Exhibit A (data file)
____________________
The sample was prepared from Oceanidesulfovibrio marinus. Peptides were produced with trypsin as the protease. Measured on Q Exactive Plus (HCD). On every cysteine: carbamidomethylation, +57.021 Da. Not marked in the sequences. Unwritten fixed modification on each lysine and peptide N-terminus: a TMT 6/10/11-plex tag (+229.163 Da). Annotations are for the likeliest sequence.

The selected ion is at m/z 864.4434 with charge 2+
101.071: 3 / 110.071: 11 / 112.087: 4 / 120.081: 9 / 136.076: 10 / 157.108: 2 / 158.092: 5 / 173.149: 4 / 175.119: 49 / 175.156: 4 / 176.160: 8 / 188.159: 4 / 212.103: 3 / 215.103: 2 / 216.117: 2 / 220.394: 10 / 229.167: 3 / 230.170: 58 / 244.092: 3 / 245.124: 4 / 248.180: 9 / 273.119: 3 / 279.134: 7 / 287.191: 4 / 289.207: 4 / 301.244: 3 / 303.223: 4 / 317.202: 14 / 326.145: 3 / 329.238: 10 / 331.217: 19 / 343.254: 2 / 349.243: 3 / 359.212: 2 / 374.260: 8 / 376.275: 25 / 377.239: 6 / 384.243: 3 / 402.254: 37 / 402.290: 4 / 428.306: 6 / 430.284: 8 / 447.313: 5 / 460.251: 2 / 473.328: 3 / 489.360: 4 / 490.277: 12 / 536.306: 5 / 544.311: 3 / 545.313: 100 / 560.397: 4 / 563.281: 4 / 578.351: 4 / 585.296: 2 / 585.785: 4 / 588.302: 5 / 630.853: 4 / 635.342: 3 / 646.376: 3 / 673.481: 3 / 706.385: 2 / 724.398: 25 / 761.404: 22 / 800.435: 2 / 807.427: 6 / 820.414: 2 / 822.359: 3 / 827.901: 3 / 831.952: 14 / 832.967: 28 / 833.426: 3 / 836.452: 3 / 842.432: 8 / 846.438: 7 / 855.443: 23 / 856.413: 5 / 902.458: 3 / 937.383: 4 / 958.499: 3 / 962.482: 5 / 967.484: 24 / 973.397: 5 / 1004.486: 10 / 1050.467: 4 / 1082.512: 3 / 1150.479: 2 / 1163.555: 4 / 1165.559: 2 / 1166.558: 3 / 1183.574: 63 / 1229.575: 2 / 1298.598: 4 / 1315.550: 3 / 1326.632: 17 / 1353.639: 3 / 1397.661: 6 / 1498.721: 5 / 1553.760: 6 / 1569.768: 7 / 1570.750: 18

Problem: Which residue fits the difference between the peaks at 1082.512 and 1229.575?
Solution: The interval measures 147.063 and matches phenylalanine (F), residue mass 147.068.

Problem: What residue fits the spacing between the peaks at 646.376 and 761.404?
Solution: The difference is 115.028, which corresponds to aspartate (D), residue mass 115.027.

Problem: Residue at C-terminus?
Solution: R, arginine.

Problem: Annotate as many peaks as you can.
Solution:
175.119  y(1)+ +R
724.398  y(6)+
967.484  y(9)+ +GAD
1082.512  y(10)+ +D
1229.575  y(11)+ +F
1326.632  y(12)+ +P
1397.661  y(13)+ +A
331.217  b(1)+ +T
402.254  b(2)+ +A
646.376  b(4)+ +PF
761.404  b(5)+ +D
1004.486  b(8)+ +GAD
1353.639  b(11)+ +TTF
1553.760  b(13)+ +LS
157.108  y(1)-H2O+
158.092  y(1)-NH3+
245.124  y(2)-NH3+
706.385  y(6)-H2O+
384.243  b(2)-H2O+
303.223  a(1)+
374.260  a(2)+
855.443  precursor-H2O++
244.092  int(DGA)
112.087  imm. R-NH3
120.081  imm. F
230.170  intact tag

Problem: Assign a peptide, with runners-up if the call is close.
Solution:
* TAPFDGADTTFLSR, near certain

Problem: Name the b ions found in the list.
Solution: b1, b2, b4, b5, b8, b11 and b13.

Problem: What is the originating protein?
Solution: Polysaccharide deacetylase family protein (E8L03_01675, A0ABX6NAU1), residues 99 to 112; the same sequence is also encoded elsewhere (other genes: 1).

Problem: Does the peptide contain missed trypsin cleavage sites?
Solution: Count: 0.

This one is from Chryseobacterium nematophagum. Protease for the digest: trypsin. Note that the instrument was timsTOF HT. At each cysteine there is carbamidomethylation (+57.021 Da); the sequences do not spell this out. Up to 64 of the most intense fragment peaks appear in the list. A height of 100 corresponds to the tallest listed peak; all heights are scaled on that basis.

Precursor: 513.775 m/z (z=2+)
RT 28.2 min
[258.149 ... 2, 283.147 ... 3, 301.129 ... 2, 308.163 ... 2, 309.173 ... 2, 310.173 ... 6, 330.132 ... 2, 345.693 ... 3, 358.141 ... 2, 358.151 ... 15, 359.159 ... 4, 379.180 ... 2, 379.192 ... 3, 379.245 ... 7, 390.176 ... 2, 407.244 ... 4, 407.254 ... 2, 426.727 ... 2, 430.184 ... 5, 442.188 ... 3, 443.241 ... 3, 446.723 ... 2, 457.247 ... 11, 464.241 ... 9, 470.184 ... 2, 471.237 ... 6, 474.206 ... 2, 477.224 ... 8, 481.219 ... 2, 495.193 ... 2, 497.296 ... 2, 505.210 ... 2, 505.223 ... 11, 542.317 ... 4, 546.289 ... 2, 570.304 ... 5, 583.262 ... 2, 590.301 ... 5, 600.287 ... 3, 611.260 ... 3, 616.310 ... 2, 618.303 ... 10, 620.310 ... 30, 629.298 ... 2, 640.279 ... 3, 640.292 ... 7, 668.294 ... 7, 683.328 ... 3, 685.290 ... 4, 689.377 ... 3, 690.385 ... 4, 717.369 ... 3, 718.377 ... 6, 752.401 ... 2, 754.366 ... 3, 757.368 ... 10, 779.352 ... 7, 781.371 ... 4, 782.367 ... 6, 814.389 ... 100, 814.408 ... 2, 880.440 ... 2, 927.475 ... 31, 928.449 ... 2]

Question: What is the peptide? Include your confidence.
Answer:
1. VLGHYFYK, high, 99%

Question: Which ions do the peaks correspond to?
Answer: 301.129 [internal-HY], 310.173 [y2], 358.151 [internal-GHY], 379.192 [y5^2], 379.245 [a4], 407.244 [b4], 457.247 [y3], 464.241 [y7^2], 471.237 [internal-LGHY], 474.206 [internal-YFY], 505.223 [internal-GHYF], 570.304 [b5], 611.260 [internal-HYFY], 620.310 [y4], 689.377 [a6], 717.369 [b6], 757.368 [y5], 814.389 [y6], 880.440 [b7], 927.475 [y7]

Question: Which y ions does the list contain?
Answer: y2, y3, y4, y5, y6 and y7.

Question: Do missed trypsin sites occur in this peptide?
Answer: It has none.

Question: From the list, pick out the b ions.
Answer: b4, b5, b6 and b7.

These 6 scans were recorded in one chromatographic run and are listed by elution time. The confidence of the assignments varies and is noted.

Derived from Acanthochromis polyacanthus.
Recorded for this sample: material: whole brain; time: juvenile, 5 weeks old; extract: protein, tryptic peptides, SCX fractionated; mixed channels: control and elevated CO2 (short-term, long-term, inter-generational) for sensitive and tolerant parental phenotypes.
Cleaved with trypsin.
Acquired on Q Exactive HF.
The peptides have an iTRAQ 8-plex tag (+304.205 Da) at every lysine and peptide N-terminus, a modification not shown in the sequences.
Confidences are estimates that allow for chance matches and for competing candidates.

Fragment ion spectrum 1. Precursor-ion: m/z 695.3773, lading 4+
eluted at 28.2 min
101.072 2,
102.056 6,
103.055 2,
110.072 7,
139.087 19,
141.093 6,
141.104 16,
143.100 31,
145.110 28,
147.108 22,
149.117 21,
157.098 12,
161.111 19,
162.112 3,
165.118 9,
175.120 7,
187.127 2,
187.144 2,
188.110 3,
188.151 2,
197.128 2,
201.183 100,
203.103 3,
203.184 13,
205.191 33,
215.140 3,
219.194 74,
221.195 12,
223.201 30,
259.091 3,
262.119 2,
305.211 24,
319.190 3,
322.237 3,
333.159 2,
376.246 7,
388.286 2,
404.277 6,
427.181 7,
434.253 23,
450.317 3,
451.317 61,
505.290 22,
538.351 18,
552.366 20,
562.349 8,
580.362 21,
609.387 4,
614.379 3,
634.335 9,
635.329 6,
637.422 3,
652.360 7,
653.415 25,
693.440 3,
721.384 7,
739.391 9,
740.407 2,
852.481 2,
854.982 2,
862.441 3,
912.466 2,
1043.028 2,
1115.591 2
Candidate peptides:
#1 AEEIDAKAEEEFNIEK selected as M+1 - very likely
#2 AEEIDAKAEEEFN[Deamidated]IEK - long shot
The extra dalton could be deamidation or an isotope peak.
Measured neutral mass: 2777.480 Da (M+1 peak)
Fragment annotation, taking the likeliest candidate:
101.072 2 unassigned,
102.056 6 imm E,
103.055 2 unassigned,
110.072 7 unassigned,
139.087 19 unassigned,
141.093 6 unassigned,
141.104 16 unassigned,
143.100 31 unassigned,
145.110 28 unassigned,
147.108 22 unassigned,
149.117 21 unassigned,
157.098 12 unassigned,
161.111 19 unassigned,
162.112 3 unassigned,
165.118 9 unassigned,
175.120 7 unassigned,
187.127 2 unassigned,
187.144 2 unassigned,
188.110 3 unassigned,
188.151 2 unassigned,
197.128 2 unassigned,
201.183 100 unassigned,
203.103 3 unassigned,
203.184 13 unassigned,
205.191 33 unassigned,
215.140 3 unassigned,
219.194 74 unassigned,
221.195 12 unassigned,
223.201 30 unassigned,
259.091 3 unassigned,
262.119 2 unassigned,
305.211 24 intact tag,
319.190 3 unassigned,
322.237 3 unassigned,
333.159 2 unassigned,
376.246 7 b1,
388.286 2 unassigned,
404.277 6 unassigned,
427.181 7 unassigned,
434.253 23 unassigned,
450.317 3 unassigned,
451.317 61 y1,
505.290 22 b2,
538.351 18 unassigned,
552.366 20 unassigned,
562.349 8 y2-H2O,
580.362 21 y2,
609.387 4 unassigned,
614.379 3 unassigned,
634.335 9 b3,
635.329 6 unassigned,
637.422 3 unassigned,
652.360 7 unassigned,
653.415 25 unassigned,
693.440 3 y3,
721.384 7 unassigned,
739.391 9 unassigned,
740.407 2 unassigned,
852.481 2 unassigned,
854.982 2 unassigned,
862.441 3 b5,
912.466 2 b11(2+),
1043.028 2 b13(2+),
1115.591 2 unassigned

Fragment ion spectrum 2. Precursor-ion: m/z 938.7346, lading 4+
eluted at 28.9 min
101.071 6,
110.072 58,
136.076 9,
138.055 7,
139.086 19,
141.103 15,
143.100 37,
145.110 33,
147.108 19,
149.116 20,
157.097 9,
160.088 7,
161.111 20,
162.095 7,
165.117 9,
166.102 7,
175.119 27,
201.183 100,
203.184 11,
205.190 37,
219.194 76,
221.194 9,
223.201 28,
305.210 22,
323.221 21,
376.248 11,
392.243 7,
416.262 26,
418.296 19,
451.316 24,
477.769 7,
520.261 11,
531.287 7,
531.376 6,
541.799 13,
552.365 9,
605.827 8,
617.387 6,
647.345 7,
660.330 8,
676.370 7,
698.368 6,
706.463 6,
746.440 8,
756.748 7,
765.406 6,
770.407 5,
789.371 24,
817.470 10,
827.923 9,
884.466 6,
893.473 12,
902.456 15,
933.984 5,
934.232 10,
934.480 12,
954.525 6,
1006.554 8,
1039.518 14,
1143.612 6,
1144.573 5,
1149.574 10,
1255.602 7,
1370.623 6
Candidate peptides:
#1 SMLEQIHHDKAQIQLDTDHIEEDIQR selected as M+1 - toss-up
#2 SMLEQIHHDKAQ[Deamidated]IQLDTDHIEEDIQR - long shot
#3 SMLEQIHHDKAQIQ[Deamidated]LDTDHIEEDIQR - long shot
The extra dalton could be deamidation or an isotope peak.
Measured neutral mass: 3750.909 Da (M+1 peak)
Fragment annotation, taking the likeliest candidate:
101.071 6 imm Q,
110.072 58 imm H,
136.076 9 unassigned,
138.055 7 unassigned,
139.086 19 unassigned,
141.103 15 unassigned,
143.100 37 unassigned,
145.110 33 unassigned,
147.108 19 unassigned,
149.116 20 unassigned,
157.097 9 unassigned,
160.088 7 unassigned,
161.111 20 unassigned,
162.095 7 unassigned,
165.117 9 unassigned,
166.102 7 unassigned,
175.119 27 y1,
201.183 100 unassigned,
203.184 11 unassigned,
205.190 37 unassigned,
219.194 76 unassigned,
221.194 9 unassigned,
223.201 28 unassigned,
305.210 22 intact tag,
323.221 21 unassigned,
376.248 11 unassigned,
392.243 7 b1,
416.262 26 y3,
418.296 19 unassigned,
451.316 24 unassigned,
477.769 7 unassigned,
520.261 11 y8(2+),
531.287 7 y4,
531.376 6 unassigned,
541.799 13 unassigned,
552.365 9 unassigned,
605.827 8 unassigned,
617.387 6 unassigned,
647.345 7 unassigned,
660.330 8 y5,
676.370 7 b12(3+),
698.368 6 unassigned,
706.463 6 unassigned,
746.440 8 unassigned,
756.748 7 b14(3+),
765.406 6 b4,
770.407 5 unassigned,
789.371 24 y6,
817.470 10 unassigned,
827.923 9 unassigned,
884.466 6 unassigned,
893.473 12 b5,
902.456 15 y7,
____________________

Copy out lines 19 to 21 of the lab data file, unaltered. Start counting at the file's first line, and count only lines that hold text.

331.217  b(1)+ +T
402.254  b(2)+ +A
646.376  b(4)+ +PF